decision made pursuant to the Code of DeKalb County, Georgia); Crosby v.
Mobile Cnty., 2005 WL 6133115, at *15 (S.D. Ala. Sept. 15, 2005), as amended
(Oct. 13, 2005), overruled on other grounds, Crosby v. Mobile Cnty. Pers. Bd.,
2007 WL 245126 (11th Cir. Jan. 30, 2007) (noting that a decision of the Mobile
County Personnel Board would have precluded a § 1983 claim filed by plaintiff);
cf. Ex parte Chambers, 137 So. 3d 912, 915 n.3 (Ala. Civ. App. 2013) (Jefferson
County Personnel Board “is not a state agency as to whose orders appellate review
is governed by the [Alabama Administrative Procedure Act]”).
The Court finds that the Personnel Board is a state administrative agency for
purposes of issue preclusion under Elliott. Consequently, the Personnel Board’s
findings regarding the issues before it are binding on this Court to the extent that
those findings would have preclusive effect in Alabama state courts.6 In Alabama,
state agency decisions have issue preclusive effect if:
(1) there is identity of the parties or their privies; (2) there is identity
of issues; (3) the parties had an adequate opportunity to litigate the
issues in the administrative proceeding; (4) the issues to be estopped
were actually litigated and determined in the administrative
proceeding; and (5) the findings on the issues to be estopped were
necessary to the administrative decision.
Petty v. United Plating, Inc., 2012 WL 2047532, at *11 (N.D. Ala. May 31, 2012)
(quoting Ex Parte Shelby Medical Center, Inc., 564 So.2d 63, 68 (Ala.1990)); see
also Rigby, 134 F. Supp. 2d at 1262.
Here, there is identity of the parties. Ms. Dudley and a division of the City,
its Municipal Court, were the official parties to the Personnel Board proceeding.
Because he is Mayor of Bessemer and the person who decided to terminate Ms.
Dudley, Mayor Gulley has privity with the City for purposes of preclusion
It is undisputed that the hearing officer and the Personnel Board were acting in a judicial
capacity and that the issues related to Ms. Dudley’s termination were properly before them.
See Griswold v. Cnty. of Hillsborough, 598 F.3d 1289, 1292 (11th Cir. 2010) (“As a general
rule, “one is not bound by a judgment in personam in a litigation in which he is not designated as
a party or to which he has not been made a party by service of process.” [Taylor v. Sturgell, 553
U.S. 880, 128 S.Ct. 2161, 2171 (2008)] (quoting Hansberry v. Lee, 311 U.S. 32, 40, 61 S.Ct.
There also is identity of issues between the Personnel Board proceeding and
Ms. Dudley’s § 1983 claim in this litigation. Both matters concern the reason for
Ms. Dudley’s termination. The hearing officer was charged with determining
whether Ms. Dudley was terminated for an “inability to perform the essential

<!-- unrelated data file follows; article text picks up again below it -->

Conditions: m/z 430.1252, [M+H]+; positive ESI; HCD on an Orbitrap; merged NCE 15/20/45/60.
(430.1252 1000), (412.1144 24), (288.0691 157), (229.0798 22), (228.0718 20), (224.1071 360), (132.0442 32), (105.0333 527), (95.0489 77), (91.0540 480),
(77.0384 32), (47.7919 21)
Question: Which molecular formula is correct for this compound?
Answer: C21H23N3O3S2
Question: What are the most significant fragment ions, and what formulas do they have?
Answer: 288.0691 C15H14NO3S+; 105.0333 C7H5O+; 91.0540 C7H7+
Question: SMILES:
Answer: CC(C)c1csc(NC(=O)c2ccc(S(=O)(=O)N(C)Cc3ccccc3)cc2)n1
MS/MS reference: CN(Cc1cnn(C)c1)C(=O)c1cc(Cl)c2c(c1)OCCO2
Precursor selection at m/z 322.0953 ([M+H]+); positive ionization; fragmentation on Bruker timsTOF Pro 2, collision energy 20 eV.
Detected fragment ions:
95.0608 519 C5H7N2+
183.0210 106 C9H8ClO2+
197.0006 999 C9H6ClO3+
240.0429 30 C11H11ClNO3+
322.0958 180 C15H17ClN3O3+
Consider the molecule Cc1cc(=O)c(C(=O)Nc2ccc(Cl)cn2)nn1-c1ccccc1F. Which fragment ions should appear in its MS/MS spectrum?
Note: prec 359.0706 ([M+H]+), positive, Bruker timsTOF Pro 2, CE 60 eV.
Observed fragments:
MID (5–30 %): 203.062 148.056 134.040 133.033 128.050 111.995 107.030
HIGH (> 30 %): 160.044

functions of the job with or without reasonable accommodation” and “[a]ny other
legitimate and nondiscriminatory reason that constitutes good cause for
disciplinary action, is reasonably specific, is consistent with the Act and these
Rules, and is not motivated by any non-work-related preferences or animus for or
against any person.” Doc. 33-9 at 3. Similarly, in a § 1983 action, a court must
evaluate whether a plaintiff was qualified for her job and whether her employer’s
proffered legitimate, nondiscriminatory reason for terminating her was a pretext for
discrimination. See Marshall v. Mayor and Alderman of the City of Savannah,
Ga., 366 Fed. Appx. 91, 97-98 (11th Cir. 2010); Busby v. City of Orlando, 931
F.2d 764, 777 (11th Cir. 1991).
115, 117, 85 L.Ed. 22 (1940)). The rule against nonparty preclusion, however, is subject to six
categories of exceptions. Id. at 2172. A court may apply nonparty preclusion if: (1) the nonparty
agreed to be bound by the litigation of others; (2) a substantive legal relationship existed between
the person to be bound and a party to the judgment; (3) the nonparty was adequately represented
by someone who was a party to the suit; (4) the nonparty assumed control over the litigation in
which the judgment was issued; (5) a party attempted to relitigate issues through a proxy; or (6) a
statutory scheme foreclosed successive litigation by nonlitigants. See id. at 2172–73.”); see also
Doc. 35-8, p. 12 (finding by hearing officer that he “concur[red] with the Mayor that the
substantial evidence supports the conclusion that DUDLEY’S status as a convicted felon
constitutes a sufficient basis for her discipline ‘for cause’ pursuant to Rule 12.2(o) and/or Rule
12.2(p). The appropriate discipline herein is termination of employment.”)
The parties had an adequate opportunity to litigate these issues during the
Personnel Board proceeding. See Doc. 33-1 at 49-50. Both Ms. Dudley and the
City had the chance to subpoena witnesses, present testimony, and offer other
evidence in support their respective positions. See Doc. 33-1 at 50. Both parties
were represented by counsel.
Those attorneys participated in a pre-trial
conference, examined witnesses during the hearing, and filed post-hearing briefs.
Id. at 2-3; Doc. 35-8, pp. 7-8. At the conclusion of the hearing and briefing, the
hearing officer issued a nine-page “Finding of Fact and Law and Recommended
Decision,” which the Personnel Board reviewed and adopted. Doc. 33-9; Doc. 3310; Doc. 35-8, pp. 3-14. The issues that the Personnel Board’s decision precludes
from re-litigation in this action were necessary to the administrative decision.